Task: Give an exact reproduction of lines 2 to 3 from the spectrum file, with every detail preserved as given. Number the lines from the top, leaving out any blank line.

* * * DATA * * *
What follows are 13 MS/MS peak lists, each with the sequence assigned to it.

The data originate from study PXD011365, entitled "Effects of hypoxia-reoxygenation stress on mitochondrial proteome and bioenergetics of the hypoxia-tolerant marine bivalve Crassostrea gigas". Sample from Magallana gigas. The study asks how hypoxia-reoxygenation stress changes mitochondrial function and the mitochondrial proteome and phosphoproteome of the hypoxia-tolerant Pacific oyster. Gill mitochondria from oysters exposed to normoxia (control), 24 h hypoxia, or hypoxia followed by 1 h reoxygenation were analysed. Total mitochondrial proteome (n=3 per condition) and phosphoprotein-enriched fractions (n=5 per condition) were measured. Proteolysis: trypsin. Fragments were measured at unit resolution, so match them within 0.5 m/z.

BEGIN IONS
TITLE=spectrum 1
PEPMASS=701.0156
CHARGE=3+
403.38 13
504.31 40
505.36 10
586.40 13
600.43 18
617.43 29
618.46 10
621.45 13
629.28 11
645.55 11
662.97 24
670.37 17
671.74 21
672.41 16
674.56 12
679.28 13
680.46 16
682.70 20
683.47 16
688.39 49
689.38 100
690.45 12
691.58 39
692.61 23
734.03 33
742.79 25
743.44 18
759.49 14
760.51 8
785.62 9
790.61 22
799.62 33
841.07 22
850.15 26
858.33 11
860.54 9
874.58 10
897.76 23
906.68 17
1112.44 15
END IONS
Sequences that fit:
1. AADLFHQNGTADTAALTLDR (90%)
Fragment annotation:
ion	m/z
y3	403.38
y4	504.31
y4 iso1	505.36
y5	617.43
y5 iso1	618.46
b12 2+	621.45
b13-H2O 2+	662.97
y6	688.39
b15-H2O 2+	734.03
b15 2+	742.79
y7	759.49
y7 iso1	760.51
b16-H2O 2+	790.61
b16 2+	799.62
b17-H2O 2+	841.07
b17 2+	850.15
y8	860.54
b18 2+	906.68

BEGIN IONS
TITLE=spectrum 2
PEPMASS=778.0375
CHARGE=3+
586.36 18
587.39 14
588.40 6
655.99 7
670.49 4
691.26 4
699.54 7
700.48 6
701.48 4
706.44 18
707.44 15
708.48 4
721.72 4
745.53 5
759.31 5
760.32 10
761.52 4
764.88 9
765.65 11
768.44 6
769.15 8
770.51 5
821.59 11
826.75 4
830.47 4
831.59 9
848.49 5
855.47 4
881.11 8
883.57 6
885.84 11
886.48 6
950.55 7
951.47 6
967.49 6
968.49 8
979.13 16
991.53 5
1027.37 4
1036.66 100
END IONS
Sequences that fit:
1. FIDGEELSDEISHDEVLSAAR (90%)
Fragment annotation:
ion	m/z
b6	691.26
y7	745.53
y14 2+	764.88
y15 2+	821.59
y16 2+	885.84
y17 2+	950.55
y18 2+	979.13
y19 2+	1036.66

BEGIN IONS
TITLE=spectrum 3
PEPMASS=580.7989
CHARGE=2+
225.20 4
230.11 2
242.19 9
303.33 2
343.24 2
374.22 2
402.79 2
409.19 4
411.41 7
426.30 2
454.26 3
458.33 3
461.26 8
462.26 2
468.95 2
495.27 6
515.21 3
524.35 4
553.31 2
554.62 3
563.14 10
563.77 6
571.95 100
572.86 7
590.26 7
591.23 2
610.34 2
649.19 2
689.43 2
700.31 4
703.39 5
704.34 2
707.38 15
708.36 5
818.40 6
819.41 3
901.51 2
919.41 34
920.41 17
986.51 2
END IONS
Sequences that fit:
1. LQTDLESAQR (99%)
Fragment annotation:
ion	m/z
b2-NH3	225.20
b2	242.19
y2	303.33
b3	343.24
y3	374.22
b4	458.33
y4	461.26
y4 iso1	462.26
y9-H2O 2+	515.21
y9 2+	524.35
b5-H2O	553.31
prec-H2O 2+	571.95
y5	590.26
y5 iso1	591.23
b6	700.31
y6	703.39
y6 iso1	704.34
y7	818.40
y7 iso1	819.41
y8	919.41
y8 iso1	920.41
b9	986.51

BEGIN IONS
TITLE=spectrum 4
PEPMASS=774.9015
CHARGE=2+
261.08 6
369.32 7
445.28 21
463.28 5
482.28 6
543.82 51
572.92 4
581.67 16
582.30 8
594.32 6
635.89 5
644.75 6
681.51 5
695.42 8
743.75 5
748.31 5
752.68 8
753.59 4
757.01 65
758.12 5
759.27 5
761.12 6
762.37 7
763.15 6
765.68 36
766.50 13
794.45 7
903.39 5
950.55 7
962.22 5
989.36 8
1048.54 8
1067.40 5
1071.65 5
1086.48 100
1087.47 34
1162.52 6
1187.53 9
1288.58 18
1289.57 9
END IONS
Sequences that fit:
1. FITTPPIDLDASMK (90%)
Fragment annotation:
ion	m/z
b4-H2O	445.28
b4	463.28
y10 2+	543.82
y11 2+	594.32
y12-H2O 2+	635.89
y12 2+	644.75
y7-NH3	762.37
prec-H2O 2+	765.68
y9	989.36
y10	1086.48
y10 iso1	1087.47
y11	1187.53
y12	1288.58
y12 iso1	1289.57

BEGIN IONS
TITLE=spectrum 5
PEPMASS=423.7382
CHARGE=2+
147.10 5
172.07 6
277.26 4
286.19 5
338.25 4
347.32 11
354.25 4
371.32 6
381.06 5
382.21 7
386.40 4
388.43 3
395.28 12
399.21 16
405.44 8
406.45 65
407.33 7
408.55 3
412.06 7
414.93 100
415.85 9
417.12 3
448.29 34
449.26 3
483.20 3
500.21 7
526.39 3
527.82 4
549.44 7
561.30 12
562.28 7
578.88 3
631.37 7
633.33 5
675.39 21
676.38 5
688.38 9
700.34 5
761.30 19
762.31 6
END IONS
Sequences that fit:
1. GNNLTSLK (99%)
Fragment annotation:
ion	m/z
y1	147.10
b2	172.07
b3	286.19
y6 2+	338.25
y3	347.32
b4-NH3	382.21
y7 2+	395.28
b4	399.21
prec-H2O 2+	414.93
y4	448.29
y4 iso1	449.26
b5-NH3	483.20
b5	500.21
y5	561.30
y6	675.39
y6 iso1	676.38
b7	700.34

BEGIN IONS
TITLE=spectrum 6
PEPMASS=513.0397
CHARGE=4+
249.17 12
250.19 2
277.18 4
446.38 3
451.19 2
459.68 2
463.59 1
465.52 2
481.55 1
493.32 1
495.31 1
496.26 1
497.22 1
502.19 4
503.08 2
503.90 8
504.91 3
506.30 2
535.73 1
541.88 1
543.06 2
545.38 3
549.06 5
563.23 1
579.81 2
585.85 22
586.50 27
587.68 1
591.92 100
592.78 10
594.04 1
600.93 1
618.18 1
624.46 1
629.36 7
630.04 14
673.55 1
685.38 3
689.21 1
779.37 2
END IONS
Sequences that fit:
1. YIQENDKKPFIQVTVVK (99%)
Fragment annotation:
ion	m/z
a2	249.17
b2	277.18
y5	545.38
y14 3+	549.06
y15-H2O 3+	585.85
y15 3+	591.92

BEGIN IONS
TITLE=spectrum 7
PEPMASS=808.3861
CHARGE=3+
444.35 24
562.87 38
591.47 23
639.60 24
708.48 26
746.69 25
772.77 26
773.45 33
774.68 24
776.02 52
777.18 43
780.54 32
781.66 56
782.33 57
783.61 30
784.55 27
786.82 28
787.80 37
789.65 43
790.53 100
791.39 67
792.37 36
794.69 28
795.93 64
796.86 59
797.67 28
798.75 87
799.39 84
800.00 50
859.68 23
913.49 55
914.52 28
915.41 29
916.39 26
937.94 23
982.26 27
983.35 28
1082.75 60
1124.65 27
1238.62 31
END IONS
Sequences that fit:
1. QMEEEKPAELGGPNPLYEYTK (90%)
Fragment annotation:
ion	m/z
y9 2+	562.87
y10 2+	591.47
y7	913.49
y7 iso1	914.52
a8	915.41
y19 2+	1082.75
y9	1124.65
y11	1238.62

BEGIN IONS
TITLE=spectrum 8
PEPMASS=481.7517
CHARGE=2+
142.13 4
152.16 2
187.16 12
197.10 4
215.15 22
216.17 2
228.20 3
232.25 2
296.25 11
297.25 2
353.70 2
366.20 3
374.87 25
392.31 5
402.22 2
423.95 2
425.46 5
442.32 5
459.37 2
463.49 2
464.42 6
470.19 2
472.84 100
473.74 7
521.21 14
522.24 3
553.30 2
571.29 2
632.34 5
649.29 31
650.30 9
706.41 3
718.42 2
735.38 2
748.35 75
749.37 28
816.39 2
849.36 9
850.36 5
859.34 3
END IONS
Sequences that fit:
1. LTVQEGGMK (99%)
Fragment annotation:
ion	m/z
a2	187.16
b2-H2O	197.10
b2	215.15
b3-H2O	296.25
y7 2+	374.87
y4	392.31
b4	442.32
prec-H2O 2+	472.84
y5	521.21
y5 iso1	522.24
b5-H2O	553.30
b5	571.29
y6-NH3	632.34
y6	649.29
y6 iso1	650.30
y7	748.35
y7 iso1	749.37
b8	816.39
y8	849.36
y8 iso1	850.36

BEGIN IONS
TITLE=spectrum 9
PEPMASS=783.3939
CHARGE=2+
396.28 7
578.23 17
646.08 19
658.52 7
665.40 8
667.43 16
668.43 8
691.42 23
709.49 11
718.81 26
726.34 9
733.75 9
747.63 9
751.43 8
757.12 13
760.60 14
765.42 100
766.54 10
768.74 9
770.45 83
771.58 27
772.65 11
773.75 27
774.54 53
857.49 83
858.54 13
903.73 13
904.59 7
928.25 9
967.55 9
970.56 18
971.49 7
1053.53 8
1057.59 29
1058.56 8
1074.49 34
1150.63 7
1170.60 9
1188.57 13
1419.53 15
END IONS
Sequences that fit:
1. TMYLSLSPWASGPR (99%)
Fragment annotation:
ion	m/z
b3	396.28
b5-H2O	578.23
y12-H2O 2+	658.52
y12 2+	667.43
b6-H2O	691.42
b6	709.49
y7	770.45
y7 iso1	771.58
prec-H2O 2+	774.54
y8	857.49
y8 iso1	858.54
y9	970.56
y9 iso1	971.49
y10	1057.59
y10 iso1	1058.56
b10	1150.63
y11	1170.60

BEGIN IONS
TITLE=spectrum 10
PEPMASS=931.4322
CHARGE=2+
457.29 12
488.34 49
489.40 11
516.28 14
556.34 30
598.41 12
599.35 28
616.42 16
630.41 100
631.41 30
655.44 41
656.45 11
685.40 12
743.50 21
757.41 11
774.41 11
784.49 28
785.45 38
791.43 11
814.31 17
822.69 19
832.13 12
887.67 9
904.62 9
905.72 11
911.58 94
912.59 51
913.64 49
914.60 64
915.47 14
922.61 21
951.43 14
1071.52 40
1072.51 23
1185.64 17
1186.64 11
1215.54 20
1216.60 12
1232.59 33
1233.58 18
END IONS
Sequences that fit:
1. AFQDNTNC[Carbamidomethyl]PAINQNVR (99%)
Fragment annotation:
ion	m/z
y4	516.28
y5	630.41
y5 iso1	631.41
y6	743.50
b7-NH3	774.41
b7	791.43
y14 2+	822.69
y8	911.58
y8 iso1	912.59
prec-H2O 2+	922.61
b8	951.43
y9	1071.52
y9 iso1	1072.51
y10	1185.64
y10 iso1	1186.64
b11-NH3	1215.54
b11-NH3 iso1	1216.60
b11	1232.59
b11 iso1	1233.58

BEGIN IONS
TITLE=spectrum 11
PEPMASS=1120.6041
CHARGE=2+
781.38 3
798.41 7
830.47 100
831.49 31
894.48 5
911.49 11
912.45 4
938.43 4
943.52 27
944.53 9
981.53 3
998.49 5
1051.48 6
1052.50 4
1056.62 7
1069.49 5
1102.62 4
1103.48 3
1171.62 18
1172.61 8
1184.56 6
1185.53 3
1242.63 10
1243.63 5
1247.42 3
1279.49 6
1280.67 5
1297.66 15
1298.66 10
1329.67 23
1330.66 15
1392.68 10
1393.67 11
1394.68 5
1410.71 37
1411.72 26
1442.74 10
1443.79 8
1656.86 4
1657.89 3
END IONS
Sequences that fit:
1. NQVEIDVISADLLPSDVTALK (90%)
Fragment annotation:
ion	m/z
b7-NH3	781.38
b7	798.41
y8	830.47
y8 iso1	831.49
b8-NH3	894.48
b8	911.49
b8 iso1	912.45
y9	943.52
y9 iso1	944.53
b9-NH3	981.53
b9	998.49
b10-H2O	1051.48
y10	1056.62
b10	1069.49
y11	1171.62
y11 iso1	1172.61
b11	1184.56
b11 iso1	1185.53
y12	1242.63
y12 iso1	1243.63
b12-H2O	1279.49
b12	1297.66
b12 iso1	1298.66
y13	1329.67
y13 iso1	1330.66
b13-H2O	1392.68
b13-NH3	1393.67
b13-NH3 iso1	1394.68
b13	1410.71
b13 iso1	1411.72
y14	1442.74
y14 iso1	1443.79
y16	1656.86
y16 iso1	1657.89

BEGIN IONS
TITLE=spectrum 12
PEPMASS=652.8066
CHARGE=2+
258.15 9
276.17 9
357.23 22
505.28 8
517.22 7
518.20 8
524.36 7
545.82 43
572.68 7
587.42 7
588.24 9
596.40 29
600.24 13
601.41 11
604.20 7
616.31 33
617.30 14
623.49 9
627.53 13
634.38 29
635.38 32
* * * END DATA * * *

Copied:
The data originate from study PXD011365, entitled "Effects of hypoxia-reoxygenation stress on mitochondrial proteome and bioenergetics of the hypoxia-tolerant marine bivalve Crassostrea gigas". Sample from Magallana gigas. The study asks how hypoxia-reoxygenation stress changes mitochondrial function and the mitochondrial proteome and phosphoproteome of the hypoxia-tolerant Pacific oyster. Gill mitochondria from oysters exposed to normoxia (control), 24 h hypoxia, or hypoxia followed by 1 h reoxygenation were analysed. Total mitochondrial proteome (n=3 per condition) and phosphoprotein-enriched fractions (n=5 per condition) were measured. Proteolysis: trypsin. Fragments were measured at unit resolution, so match them within 0.5 m/z.

BEGIN IONS